Okay, I never pretended to be a poet. But I was prompted to try some alliteration because of a new development in the Farm-to-Legal Defense Fund case against the U.S. Food and Drug Administration in federal court.
This case is still at such an early stage that an FDA motion to dismiss hasn’t been decided, but I would venture that the judge, Mark W. Bennett, is beginning to raise his eyebrows a bit about the sanity of this world of raw milk.
The judge in the last few weeks heard arguments via phone from the two sides about the FDA’s motion to dismiss the case (already famous for its “no absolute right…to any particular food” claim). Now, the FTCLDF has filed a “motion to admit newly discovered evidence” in the case.
The evidence is a series of emails between a reporter with Iowa Public Radio and an FDA press official in which the FDA first admits it’s okay for consumers to transport raw milk across state lines, and then changes its mind.
The reporter, Sarah McCammon, in late May inquired into the FDA’s position on consumers bringing raw milk from a state where it can be sold into a state where it can’t be sold. The FDA press person, Michael Herndon, at first put off the question: “We don’t comment on on-going lawsuits publicly.”
Three weeks later, McCammon came back with another tack: “One factual question–is it illegal to purchase raw milk in a state where buying raw milk is legal, and bring it into a state where raw milk sales and purchase are illegal, for one’s own use?”
To which Herdon responded the same day: “Illegality is introducing the raw milk into interstate commerce. Federal regulation prohibits the introduction into interstate commerce of any unpasteurized milk product in final package form, intended for human consumption…”
To which McCammon stated: “OK, that’s pretty technical language–would it be illegal for me to buy raw milk in Nebraska (where sale is legal) and bring it back to Iowa (where sale is not legal)?”
Which elicited this surprising admissions from Herndon: “The federal law prohibits the sale and transport of raw milk products across state lines. It does not prohibit an individual from purchasing a raw milk product for personal use so the answer is no.”
McCammon, quite understandably, didn’t fully believe what she was reading, so tried to confirm: “So an individual can purchase milk for personal consumption and bring it across state lines for his or her own use?”
At which point Herndon must have become uneasy about the information someone at FDA was feeding him, because a few hours later he wrote: “After discussing your question with others here at FDA my interpretation of the law was totally incorrect. As you are aware one of the issues of the pending litigation in Iowa speaks to this very question so it would be inappropriate for me to respond while the case is pending. I apologize for any confusion my previous emails may have caused you because of my ignorance of the facts. I suggest that you read the government brief in the Iowa case…”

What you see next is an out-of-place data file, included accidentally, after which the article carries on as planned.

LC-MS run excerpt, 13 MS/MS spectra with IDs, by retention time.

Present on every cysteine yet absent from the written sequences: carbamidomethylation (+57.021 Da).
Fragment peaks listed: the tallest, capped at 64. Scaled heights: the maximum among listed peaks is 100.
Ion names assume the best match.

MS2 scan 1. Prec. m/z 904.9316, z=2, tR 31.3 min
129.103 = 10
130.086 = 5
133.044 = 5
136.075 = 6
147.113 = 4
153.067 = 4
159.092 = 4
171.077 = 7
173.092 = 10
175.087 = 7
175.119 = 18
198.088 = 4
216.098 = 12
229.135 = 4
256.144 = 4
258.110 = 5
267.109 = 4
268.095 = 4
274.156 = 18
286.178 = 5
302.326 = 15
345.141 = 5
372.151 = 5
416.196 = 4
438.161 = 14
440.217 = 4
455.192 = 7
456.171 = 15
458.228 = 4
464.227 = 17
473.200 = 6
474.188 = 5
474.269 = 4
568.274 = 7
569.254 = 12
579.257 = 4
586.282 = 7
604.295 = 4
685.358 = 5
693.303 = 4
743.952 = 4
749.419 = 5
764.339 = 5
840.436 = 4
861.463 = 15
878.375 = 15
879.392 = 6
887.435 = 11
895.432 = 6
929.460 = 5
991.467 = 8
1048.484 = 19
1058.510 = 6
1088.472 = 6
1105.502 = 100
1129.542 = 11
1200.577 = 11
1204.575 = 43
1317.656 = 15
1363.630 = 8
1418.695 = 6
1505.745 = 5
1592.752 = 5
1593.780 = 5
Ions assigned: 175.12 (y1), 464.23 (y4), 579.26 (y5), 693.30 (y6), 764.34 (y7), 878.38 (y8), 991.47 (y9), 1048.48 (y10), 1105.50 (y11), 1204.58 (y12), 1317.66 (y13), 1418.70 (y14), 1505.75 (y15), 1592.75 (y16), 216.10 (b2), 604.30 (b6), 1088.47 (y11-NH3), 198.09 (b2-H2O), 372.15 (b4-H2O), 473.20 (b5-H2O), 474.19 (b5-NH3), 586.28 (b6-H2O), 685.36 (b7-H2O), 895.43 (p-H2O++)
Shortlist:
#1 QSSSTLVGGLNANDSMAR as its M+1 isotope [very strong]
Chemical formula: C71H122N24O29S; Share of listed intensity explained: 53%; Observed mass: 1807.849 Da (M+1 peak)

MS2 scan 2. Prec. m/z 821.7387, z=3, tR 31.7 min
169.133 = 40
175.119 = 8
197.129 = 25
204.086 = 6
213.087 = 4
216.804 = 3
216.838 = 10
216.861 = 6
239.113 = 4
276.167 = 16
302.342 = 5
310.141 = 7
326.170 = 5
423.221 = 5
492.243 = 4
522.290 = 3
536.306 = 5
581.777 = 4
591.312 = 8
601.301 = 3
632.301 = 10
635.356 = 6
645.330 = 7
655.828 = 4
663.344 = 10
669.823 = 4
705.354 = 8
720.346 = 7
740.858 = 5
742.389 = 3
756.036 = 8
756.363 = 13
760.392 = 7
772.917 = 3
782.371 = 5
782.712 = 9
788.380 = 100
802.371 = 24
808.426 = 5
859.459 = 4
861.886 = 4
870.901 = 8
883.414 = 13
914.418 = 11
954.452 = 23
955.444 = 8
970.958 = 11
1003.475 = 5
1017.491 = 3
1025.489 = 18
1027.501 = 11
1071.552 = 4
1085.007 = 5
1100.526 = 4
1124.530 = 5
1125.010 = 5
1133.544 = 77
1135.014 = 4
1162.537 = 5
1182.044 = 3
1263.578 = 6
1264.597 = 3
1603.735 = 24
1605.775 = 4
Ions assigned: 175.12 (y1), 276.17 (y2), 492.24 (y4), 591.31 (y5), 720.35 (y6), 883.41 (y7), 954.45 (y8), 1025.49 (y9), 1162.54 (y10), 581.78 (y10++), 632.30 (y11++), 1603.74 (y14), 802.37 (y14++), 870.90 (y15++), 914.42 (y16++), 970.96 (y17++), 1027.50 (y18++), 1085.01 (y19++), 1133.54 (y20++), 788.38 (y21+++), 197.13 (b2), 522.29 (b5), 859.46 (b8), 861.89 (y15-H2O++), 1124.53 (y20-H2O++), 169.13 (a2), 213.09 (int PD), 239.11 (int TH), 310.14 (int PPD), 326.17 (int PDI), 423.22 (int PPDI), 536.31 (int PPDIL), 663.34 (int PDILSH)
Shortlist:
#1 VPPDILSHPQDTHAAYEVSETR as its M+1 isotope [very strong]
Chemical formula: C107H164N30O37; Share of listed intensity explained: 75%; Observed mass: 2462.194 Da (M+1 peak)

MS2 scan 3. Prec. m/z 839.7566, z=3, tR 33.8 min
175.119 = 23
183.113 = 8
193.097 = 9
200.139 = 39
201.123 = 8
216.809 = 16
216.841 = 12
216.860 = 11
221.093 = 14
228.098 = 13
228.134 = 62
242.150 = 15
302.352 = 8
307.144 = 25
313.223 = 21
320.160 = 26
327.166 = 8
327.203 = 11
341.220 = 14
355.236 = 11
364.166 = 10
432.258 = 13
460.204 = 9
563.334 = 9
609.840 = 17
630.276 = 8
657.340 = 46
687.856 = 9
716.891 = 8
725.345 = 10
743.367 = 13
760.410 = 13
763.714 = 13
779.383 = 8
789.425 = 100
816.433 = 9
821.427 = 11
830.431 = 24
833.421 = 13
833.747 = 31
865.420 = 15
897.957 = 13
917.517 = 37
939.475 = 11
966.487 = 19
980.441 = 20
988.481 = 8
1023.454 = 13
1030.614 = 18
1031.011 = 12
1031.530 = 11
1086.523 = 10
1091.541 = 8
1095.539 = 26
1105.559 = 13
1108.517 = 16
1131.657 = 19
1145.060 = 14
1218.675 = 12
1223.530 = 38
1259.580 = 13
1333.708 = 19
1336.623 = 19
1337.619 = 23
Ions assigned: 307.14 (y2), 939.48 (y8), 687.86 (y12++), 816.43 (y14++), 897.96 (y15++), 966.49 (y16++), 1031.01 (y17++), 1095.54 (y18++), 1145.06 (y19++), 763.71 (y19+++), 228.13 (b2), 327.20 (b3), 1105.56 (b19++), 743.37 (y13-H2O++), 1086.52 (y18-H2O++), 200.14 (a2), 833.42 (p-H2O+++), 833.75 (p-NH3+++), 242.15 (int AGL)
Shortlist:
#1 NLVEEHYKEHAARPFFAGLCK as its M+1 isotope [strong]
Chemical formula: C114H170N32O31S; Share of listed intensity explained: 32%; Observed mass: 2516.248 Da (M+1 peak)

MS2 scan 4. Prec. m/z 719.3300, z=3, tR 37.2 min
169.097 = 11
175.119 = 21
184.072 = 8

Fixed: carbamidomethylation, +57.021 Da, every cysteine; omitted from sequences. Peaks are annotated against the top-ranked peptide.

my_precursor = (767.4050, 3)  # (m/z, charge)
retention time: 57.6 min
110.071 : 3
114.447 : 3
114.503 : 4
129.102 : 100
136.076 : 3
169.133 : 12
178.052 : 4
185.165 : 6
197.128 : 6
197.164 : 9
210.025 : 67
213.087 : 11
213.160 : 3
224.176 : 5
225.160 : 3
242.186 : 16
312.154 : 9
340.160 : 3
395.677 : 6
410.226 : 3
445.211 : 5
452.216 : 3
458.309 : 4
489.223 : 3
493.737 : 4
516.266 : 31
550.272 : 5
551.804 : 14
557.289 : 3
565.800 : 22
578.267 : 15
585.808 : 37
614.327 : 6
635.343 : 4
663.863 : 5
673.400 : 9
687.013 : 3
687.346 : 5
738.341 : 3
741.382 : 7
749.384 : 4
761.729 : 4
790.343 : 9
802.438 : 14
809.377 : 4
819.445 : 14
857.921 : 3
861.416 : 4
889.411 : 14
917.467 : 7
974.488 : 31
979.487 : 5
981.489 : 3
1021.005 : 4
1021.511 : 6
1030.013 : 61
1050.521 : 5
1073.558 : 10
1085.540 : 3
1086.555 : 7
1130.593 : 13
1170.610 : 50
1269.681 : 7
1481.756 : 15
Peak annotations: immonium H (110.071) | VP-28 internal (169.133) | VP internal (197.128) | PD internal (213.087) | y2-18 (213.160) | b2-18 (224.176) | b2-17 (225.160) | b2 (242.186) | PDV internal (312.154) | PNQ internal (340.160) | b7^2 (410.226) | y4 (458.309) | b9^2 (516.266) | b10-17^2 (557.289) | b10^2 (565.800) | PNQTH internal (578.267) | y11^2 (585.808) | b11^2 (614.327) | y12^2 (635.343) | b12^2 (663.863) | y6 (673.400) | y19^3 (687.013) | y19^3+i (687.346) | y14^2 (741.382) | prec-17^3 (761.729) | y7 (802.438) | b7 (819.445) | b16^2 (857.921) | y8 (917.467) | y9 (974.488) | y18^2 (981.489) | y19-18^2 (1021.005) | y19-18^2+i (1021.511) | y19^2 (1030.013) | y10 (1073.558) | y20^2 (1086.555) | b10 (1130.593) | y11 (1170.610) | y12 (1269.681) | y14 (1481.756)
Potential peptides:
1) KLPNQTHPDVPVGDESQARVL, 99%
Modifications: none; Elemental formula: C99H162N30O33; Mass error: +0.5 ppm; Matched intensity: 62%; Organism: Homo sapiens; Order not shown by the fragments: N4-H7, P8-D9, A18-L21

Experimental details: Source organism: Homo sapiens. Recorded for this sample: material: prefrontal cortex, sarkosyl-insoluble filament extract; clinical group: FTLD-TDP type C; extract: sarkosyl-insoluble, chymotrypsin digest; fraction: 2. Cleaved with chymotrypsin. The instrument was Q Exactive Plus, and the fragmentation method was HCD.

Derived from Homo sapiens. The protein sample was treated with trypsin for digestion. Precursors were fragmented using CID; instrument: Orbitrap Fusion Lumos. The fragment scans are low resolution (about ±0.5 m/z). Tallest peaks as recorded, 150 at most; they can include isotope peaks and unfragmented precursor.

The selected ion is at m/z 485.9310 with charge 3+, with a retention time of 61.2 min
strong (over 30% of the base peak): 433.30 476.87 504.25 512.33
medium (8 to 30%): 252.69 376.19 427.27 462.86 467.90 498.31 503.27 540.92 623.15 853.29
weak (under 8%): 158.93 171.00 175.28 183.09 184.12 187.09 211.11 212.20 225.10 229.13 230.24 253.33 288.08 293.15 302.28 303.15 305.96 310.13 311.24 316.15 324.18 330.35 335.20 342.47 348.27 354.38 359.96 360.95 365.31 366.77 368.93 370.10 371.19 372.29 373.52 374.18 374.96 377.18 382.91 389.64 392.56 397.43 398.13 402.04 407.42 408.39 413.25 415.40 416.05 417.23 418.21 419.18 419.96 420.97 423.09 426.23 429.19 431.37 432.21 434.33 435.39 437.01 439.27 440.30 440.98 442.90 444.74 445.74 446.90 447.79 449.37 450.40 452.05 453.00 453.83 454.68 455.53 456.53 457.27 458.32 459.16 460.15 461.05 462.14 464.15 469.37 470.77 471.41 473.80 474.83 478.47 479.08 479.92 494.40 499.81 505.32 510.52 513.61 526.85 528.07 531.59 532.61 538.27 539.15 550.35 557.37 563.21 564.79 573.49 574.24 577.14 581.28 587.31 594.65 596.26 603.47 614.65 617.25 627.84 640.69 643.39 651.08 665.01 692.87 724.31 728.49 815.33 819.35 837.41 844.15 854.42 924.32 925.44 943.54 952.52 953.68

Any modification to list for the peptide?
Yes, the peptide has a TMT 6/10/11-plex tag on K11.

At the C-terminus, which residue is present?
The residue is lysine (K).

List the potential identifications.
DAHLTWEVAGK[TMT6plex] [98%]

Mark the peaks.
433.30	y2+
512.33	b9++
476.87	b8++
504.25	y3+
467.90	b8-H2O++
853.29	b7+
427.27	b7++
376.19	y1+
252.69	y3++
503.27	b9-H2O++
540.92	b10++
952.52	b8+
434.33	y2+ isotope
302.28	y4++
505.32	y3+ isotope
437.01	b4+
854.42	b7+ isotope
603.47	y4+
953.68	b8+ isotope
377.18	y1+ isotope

Herndon is an experienced and professional press person, so one can only begin to imagine the tenor and tone of conversations he was having with different officials within the FDA, but they can’t have been very pleasant…or logical.
It should be noted that the actual FDA position stated in its first response to the FTCLDF suit last April was somewhere in between the two positions Herndon suggested. It noted that “the government has neither brought nor threatened to bring a single enforcement action against consumers who purchase unpasteurized milk for personal consumption or retailers of such products who do not engage in interstate commerce.” It thus seemed to cast itself as benign dictator.
The FTCLDF in its request to admit this late evidence says that if the FDA’s motion to dismiss is upheld, FTCLDF “would need to conduct discovery on the FDA’s change of interpretation” on the prohibition of interstate raw milk sales.
To say that the U.S. Food and Drug Administration is an opaque agency is an understatement. Maybe because it has screwed up so often in approving drugs that later turn out to be highly dangerous, its officials are not inclined to speak out or, when they do speak out, to depart from the party line.
That’s why the confusion about the interstate raw milk prohibition is so noteworthy. More likely, it’s not confusion but rather disagreement within the agency about what it can and can’t do. We may be seeing the interstate prohibition on raw milk shipments crumbling before our eyes. ?